Home Introduction Persons Geogr. Sources Events Mijn blog(Nederlands)
Religion Subjects Images Queries Links Contact Do not fly Iberia
This is a non-commercial site. Any revenues from Google ads are used to improve the site.

Custom Search
Quote of the day: And he likewise invented and published f
Do not display Latin text
Annals by Tacitus
Translated by Alfred John Church and William Jackson Brodribb
Book XII Chapter 18: Problems in Bosporus (cont.)[AD 49]
Next chapter
Return to index
Previous chapter
Meanwhile Mithridates, finding arms an unavailing resource, considered on whose mercy he was to throw himself. He feared his brother Cotys, who had once been a traitor, then become his open enemy. No Roman was on the spot of authority sufficient to make his promises highly valued. So he turned to Eunones, who had no personal animosity against him, and had been lately strengthened by his alliance with us. Adapting his dress and expression of countenance as much as possible to his present condition, he entered the palace, and throwing himself at the feet of Eunones he exclaimed, "Mithridates, whom the Romans have sought so many years by land and sea, stands before you by his own choice. Deal as you please with the descendant of the great Achaemenes, the only glory of which enemies have not robbed me."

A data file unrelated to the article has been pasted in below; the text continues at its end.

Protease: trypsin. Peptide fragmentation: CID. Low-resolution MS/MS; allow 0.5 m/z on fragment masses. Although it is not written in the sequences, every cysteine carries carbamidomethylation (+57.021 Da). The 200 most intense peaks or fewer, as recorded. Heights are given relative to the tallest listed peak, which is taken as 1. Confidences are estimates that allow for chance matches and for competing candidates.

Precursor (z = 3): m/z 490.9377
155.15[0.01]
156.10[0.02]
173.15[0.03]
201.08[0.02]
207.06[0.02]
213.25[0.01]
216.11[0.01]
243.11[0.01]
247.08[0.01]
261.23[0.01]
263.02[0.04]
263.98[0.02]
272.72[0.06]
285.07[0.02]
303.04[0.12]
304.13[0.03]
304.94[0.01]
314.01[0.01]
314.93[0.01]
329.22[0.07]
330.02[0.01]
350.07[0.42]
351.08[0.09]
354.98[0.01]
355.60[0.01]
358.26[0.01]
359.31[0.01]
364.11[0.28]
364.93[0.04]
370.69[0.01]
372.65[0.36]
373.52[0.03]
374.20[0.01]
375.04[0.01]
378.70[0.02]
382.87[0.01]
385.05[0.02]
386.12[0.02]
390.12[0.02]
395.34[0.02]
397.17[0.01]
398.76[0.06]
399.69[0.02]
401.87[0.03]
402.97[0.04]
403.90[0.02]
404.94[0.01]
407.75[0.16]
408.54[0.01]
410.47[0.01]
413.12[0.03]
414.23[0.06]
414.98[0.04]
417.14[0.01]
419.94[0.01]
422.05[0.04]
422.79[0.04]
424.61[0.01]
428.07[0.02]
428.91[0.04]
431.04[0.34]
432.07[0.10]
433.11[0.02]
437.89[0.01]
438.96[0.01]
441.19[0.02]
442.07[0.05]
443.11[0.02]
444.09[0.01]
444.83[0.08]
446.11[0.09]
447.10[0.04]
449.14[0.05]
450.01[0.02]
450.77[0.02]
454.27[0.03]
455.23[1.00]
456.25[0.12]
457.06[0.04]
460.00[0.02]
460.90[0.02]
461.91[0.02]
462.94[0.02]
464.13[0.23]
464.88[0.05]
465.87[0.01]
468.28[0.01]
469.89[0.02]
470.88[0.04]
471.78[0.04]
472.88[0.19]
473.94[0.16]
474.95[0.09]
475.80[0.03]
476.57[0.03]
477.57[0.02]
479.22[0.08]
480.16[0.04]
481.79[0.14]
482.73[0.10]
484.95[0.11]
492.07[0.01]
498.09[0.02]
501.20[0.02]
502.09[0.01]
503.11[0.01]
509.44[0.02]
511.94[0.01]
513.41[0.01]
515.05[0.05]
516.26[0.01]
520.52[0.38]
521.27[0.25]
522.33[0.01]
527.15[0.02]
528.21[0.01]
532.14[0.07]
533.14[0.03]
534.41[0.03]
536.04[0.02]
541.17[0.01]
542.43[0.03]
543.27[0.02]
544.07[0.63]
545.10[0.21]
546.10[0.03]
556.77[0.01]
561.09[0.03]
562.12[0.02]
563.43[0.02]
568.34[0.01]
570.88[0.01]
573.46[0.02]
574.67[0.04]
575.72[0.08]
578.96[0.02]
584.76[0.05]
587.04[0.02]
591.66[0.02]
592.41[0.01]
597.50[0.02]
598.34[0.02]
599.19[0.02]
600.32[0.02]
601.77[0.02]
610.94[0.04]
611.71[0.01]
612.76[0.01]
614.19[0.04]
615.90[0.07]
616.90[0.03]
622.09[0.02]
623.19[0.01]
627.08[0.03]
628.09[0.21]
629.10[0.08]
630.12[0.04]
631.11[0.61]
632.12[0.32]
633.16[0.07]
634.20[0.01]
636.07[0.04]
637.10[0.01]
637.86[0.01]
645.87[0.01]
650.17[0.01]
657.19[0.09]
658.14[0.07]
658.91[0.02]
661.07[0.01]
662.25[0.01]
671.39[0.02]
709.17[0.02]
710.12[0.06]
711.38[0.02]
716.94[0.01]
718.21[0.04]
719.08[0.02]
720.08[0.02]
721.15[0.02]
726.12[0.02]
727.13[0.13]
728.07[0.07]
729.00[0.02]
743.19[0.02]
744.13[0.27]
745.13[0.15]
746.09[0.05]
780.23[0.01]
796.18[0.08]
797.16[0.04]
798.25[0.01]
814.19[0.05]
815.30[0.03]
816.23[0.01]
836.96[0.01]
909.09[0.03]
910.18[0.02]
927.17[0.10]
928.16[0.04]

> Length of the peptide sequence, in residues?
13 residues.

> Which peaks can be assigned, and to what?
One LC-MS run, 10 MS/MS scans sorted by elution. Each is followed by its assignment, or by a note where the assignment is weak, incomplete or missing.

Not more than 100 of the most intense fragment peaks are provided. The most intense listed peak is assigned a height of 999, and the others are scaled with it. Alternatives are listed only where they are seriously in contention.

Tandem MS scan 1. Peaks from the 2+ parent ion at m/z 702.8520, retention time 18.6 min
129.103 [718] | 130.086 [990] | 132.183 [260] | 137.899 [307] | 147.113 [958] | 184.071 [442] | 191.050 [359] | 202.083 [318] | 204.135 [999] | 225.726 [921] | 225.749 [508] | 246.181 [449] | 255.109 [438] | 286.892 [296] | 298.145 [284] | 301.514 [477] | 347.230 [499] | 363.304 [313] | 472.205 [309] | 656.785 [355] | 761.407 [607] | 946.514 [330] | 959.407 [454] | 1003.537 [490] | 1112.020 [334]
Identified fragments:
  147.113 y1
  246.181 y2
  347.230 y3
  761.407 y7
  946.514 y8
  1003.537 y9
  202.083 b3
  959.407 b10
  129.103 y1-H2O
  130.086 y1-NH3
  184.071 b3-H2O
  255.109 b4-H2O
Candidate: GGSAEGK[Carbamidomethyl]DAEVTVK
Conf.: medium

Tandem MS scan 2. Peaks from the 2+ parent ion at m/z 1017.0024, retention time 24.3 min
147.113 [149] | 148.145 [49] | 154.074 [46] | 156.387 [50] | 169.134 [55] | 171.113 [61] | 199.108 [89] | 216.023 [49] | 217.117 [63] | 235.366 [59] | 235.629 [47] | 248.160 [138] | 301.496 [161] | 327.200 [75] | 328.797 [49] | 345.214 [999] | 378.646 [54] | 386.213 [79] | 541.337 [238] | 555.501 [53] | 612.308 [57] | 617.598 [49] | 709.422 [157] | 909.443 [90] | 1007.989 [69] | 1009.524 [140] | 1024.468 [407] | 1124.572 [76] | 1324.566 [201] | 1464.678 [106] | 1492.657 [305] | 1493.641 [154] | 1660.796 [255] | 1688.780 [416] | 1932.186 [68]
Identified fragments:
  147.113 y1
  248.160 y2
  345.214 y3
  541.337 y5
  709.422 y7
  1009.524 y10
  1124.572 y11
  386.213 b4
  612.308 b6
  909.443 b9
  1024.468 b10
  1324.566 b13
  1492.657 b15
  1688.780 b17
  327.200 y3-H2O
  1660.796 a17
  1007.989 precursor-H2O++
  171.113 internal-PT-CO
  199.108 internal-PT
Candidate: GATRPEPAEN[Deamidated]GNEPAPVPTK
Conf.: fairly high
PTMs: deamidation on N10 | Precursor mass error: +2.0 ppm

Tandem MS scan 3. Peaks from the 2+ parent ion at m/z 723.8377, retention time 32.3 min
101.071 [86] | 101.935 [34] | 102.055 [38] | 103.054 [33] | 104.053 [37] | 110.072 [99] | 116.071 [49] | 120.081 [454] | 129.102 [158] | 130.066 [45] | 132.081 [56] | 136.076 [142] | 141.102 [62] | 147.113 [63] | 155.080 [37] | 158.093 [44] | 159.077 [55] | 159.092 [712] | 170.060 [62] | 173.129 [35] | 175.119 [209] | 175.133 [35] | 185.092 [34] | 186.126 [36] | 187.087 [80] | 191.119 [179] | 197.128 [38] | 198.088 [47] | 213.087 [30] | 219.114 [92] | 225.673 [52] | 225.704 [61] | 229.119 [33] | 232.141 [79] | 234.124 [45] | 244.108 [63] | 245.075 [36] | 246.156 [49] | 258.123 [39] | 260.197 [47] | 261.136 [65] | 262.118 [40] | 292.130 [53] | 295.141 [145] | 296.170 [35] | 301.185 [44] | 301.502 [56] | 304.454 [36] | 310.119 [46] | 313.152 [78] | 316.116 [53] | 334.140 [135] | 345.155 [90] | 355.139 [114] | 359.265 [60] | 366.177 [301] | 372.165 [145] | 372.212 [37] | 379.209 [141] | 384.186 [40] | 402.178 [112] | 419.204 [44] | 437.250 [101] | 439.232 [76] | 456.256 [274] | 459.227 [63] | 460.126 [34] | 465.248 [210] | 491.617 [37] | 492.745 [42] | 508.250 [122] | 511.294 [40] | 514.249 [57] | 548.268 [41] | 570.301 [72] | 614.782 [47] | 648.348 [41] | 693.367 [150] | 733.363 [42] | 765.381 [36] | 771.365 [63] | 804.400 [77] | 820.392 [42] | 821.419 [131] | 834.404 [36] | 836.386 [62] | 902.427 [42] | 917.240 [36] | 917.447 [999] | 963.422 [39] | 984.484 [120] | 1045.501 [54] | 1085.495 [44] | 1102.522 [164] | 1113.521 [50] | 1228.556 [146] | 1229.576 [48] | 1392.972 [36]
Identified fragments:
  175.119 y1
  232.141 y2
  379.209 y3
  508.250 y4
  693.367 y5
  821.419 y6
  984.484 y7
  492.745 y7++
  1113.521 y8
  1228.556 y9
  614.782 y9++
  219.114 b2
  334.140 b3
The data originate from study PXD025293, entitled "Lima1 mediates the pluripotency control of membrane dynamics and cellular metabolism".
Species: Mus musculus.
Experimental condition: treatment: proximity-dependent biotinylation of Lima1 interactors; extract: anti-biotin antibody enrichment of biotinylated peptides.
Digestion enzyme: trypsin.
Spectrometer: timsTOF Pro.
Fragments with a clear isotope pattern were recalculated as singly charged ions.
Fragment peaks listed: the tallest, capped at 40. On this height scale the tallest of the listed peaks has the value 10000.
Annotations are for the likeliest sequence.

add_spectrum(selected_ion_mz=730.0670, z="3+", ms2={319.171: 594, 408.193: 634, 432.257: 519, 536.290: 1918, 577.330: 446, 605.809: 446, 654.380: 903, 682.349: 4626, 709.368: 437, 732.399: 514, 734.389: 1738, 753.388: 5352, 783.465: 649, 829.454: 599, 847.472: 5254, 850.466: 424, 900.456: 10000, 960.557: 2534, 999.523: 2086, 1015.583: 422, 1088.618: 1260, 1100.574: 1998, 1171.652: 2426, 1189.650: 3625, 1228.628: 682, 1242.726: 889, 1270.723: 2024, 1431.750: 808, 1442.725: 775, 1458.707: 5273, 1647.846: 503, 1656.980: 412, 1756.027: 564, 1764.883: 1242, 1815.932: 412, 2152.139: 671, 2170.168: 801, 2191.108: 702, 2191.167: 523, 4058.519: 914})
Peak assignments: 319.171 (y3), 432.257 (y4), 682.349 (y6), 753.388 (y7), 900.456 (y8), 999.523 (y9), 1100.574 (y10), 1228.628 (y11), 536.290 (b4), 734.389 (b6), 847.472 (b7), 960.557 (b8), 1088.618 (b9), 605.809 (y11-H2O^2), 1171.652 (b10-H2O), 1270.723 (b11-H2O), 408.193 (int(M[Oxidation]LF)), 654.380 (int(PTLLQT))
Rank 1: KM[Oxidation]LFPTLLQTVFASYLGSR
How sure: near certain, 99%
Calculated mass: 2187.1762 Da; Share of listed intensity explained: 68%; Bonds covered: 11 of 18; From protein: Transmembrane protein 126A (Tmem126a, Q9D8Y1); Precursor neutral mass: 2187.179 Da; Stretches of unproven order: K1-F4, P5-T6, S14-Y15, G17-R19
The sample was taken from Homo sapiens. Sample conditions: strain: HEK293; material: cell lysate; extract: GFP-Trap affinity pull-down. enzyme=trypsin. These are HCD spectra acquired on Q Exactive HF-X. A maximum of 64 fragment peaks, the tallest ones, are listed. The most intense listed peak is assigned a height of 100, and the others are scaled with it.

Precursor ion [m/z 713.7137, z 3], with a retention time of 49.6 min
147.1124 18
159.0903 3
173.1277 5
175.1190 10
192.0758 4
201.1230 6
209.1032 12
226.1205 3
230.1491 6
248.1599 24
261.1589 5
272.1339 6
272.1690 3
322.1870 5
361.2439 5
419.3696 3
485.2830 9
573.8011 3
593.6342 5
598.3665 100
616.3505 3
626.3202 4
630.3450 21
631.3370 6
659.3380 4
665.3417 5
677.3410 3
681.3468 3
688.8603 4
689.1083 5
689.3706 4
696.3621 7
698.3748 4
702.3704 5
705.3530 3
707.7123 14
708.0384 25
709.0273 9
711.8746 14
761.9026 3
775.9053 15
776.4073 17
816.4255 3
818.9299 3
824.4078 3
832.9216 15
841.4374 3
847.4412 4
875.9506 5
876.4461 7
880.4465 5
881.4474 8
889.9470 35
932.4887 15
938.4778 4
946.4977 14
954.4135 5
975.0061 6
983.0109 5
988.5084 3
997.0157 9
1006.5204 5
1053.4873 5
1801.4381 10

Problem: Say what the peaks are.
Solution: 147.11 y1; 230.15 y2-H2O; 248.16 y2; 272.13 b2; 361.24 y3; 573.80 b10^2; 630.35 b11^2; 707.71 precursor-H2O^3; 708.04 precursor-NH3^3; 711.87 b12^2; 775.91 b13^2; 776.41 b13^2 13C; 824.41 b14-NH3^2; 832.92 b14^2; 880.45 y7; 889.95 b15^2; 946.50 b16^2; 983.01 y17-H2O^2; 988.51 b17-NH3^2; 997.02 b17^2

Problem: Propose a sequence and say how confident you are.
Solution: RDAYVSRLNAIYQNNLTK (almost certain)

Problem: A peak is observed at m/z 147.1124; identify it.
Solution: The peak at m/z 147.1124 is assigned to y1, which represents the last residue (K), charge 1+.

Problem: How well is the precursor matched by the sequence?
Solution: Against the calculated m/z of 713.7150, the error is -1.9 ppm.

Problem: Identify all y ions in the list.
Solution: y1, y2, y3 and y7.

Event: Problems in Bosporus

Interea Mithridates nullo in armis subsidio consultat cuius misericordiam experiretur. frater Cotys, proditor olim, deinde hostis, metuebatur: Romanorum nemo id auctoritatis aderat ut promissa eius magni penderentur. ad Eunonen convertit, propriis odiis [non] infensum et recens coniuncta nobiscum amicitia validum. igitur cultu vultuque quam maxime ad praesentem fortunam comparato regiam ingreditur genibusque eius provolutus 'Mithridates' inquit 'terra marique Romanis per tot annos quaesitus sponte adsum: utere, ut voles, prole magni Achaemenis, quod mihi solum hostes non